[Python-Dev] PEP 575 (Unifying function/method classes) update
On 2018-05-14 19:56, Petr Viktorin wrote:
> It does quite a lot of things, and the changes are all intertwined,
> which will make it hard to get reviewed and accepted.
The problem is that many things *are* already intertwined currently. You
cannot deal with functions without involving methods for example.
An important note is that it was never my goal to create a minimal PEP.
I did not aim for changing as little as possible. I was thinking: we are
changing functions, what would be the best way to implement them?
The main goal was fixing introspection but a secondary goal was fixing
many of the existing warts with functions. Probably this secondary goal
will in the end be more important for the general Python community.
I would argue that my PEP may look complicated, but I'm sure that the
end result will be a simpler implementation than we have today. Instead
of having four related classes implementing similar functionality
(builtin_function_or_method, method, method_descriptor and function), we
have just one (base_function). The existing classes like method still
exist with my PEP but a lot of the core functionality is implemented in
the common base_function.
This is really one of the key points: while my PEP *could* be
implemented without the base_function class, the resulting code would be
far more complicated.
> Are there parts that can be left to a subsequent PEP, to simplify the
> document (and implementation)?
It depends. The current PEP is more or less a finished product. You can
of course pick parts of the PEP and implement those, but then those
parts will be somewhat meaningless individually.
But if PEP 575 is accepted "in principle" (you accept the new class
hierarchy for functions), then the details could be spread over several
PEPs. But those individual PEPs would only make sense in the light of
A few small details could be left out, such as METH_BINDING. But that
wouldn't yield a significant simplification.
> It seems to me that the current complexity is (partly) due to the fact
> that how functions are *called* is tied to how they are *introspected*.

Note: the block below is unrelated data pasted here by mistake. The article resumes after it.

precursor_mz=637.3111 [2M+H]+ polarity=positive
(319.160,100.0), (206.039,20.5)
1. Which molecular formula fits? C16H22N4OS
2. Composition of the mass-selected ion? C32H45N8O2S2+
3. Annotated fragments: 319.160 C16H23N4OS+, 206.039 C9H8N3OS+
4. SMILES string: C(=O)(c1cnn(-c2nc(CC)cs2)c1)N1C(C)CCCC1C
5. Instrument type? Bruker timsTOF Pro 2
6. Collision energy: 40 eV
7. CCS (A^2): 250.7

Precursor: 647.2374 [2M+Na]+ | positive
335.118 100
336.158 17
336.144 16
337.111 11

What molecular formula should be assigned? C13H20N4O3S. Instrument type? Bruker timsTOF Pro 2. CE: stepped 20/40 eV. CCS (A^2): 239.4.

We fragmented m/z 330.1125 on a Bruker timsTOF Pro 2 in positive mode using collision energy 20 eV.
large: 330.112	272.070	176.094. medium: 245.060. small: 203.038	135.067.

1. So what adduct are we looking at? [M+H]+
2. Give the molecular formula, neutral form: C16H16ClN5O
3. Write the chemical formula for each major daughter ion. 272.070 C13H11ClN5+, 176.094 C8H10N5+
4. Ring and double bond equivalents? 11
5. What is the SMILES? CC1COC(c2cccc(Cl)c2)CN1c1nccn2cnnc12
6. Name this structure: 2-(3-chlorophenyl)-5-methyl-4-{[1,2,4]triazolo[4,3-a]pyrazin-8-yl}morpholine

The *existing* situation is that introspection is totally tied to how
functions are called. So I would argue that my PEP improves on that by
removing some of those ties by moving __call__ to a common base class.
> Maybe we can change `inspect` to use duck-typing instead of isinstance?
That was rejected on https://bugs.python.org/issue30071
> Then, if built-in functions were subclassable, Cython functions could
> need to provide appropriate __code__/__defaults__/__kwdefaults__
> attributes that inspect would pick up.
Of course, that's possible. I don't think that it would be a *better*
solution than my PEP though.
Essentially, my PEP started from that idea. But then you realize that
you'll need to handle not only built-in functions but also method
descriptors (unbound methods of extension types). And you'll want to
allow __get__ for the new subclasses. For efficiency, you really want to
implement __get__ in the base classes (both builtin_function_or_method
and method_descriptor) because of optimizations combining __get__ and
__call__ (the LOAD_METHOD and CALL_METHOD opcodes). And then you realize
that it makes no sense to duplicate all that functionality in both
classes. So you add a new base class. You already end up with a major
part of my PEP this way.
That still leaves the issue of what inspect.isfunction() should do.
Often, "isfunction" is used to check for "has introspection" so you
certainly want to allow for custom built-in function classes to satisfy
inspect.isfunction(). So you need to involve Python functions too in the
class hierarchy. And that's more or less my PEP.